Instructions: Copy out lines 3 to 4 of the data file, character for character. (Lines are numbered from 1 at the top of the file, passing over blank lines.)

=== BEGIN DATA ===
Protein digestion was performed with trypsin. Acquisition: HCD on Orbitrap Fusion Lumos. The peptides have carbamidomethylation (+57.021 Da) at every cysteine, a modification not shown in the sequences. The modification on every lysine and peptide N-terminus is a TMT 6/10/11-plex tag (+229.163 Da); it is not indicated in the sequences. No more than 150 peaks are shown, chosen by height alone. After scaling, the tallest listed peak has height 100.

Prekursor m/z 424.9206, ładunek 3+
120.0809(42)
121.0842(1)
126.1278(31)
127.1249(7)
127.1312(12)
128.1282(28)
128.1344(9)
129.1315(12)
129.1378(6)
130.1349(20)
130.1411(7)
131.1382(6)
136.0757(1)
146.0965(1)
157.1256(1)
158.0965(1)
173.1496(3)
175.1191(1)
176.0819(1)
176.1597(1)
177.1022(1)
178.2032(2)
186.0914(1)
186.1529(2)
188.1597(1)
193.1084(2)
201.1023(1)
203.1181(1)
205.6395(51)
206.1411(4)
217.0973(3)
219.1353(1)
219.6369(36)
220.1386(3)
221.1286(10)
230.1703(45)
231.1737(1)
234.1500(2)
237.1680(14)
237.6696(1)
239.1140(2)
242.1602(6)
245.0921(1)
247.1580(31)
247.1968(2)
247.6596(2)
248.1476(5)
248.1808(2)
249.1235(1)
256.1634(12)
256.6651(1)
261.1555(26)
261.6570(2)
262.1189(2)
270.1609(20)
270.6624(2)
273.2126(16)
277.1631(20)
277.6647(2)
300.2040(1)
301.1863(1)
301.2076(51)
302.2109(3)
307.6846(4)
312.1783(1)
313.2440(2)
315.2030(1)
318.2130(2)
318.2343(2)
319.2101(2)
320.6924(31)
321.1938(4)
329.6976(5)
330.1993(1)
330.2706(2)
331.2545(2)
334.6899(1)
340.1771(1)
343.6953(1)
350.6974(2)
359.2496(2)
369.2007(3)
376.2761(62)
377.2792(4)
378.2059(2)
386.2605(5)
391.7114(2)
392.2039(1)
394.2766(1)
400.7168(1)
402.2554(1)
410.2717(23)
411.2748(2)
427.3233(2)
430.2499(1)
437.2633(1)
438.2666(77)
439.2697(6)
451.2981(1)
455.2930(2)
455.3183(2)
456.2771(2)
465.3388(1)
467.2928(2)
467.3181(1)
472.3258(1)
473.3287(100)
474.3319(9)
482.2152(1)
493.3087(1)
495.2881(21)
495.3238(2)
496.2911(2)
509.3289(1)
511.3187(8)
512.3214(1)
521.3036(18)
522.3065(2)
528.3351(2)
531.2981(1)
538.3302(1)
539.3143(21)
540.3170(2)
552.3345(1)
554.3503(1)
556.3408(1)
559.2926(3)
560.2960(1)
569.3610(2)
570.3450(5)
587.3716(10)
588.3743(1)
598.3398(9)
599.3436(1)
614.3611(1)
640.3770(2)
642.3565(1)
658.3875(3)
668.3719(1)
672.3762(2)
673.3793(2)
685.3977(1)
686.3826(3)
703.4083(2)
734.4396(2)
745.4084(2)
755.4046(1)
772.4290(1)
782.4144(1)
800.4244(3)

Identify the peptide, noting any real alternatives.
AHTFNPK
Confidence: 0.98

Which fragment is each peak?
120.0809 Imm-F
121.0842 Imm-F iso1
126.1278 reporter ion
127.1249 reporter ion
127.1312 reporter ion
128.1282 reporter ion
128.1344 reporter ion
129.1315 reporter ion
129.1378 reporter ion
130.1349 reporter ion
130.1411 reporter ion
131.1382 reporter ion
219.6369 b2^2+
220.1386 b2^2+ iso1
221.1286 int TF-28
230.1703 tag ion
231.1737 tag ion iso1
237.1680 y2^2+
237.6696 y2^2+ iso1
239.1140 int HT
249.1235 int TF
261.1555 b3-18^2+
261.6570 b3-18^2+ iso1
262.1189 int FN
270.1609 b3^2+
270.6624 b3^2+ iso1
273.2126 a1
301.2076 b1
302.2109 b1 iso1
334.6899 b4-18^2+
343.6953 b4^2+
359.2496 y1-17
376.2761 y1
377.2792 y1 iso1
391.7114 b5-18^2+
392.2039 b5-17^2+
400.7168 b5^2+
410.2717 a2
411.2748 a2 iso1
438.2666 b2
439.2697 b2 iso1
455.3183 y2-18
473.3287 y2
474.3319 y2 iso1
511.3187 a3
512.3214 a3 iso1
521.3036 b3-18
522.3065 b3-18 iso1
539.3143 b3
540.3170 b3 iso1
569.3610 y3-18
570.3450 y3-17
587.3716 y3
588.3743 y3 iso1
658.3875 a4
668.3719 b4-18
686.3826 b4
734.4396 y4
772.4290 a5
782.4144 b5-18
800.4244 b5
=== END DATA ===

120.0809(42)
121.0842(1)